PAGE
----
Review: Brothers In Arms: Hell’s Highway

BHHW_X360_BXSHT_3D.jpg World War II shooters have been in constant supply since the first Medal of Honor hit the market on the original PlayStation nearly a decade ago, but not a one has captured the visceral battlefield brutality more authentically than Brothers in Arms: Hell’s Highway. While never reaching the graphic intensity of that infamous D-Day Normandy beach invasion scene in Saving Private Ryan (nothing ever will, I don’t think), as far as videogames go Hell’s Highway manages to depict the harrowing nature of the war with a similar impact.

Hell’s Highway does in fact take many of its cues from cinematic WWII source material like the aforementioned Saving Private Ryan and the HBO series Band of Brothers. The base plot itself is generic WWII fare we’ve seen many times before in film and videogames – you are the leader of a ragtag team of soldiers facing insurmountable odds on a mission behind enemy lines, in this case Staff Sergeant Matt Baker of an 101st Airborne Division recon team sent into Holland as part of the failed Allied military operation to secure a corridor of bridges leading into Germany known as Operation Market Garden (aka Hell’s Highway) – but as predictable as it may be the story holds up well and does its job enough to suck you into the game world.

As a newcomer to the series myself, though, the story is initially confusing since it continues off of events of the previous games and does the familiar plot trick of starting towards the end of the game before flashing back to three days earlier to relive the events leading up to that moment. A “Story So Far” prologue attempts to recap past events, but it flies by so fast and doesn’t go in-depth enough to make any sense to players new to the storyline. However, by the time I completed the game’s 10 missions, I had a sense of what events took place in the past and how they affected the current relationships between the characters. And really, that’s what Hell’s Highway is about: the relationships and interactions between Baker and his team and the emotional extremes they go through together. Inconsistent voice acting hinders development of certain characters, but as a whole Baker and his squad are characters that you ultimately forge a strong bond with.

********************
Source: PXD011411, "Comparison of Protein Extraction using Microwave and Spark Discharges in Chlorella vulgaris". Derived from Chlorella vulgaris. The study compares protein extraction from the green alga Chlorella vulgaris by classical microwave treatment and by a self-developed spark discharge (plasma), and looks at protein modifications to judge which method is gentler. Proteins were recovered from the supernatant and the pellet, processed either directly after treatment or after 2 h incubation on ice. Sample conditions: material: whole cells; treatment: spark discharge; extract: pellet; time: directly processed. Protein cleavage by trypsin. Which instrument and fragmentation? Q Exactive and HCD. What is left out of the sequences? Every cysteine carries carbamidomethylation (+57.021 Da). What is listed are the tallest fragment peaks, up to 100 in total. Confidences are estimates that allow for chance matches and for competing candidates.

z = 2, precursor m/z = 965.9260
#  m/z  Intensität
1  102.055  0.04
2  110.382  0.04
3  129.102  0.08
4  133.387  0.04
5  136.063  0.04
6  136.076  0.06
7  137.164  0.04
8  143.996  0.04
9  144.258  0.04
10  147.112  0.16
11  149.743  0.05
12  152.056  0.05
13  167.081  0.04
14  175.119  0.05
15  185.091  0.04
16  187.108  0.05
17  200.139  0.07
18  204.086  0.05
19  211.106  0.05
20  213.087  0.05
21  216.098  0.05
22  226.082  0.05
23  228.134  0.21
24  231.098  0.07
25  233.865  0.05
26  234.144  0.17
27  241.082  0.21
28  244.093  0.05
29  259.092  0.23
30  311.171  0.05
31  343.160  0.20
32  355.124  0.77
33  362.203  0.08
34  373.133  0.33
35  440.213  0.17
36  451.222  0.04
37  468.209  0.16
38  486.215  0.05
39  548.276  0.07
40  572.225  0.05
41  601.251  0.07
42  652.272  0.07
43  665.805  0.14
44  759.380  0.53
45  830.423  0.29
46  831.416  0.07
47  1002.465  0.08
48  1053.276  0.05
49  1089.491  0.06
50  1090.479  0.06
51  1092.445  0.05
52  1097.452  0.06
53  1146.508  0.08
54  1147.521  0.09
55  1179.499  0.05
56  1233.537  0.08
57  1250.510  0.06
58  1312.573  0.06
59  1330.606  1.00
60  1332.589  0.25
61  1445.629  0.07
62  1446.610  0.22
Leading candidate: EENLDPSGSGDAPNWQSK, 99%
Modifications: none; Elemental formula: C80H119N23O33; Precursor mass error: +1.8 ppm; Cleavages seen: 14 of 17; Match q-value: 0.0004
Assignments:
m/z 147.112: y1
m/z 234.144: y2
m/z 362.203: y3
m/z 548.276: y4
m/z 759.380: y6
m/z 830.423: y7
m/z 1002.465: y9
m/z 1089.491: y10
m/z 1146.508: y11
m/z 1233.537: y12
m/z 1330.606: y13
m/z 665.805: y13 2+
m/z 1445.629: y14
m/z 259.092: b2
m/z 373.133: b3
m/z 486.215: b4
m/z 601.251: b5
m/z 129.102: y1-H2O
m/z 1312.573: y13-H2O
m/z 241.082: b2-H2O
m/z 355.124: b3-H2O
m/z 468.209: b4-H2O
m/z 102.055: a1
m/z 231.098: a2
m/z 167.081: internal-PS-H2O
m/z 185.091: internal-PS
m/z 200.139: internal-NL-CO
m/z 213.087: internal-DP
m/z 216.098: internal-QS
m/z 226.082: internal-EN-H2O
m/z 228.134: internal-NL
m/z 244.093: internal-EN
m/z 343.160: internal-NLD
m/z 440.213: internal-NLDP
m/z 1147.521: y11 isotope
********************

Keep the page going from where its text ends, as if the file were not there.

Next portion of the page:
The connection you form with the characters is an integral part of the gameplay as well. Like previous Brothers in Arms games, Hell’s Highway is a squad-based, cover-based FPS that is every bit as much about tactics and strategy as it is shooting. In fact, if you really, really wanted to, you could probably complete many areas of the game without directly firing a single shot. That wouldn’t be any fun, but the squad AI at your disposal is more than capable of clearing an area if you direct them properly.

Gameplay in Hell’s Highway centers around the four F’s: find him, fix him, flank him and finish him. What that all equates to in action is simple. You want to pinpoint the Nazi positions, direct your troops to lay down cover fire (or do so yourself), sneak into a flanking position (by yourself or with backup) and then finally take down those Nazi bastards with all you’ve got. On the surface, the game’s environments are incredibly linear – each level feels sort of like a corridor of the battlefield rather than the entire battlefield – but within that linearity is an underlying sense of open-endedness in plotting out how to get your team from point A to point B alive. Cover pieces are scattered throughout each mission and it’s up to you to scan the area and come up with the optimal plan of attack around the provided cover points.

At any given time you are in command of up to three individual squads, each having a weapon specialization, such as bazooka teams good at eliminating enemy tanks and exploding bunkered enemy positions, machine gun teams with long-range weapons for laying down suppressing fire, and basic assault teams equipped to handle flanking duties when you’re ready to have them move in. Having multiple teams to manage probably sounds like it’d be very complex — especially on a console controller — but in actuality the squad controls couldn’t be any more intuitive. At the tap of the B button (Xbox 360 version), you are able to quickly cycle between each team. Then by simply aiming at the desired target and either pressing the left trigger or holding it down you can quickly command the selected team to move to the targeted location or attack it. That’s all there is to it. The controls are so effortless and so precise, more so than any squad-based shooter I’ve ever played.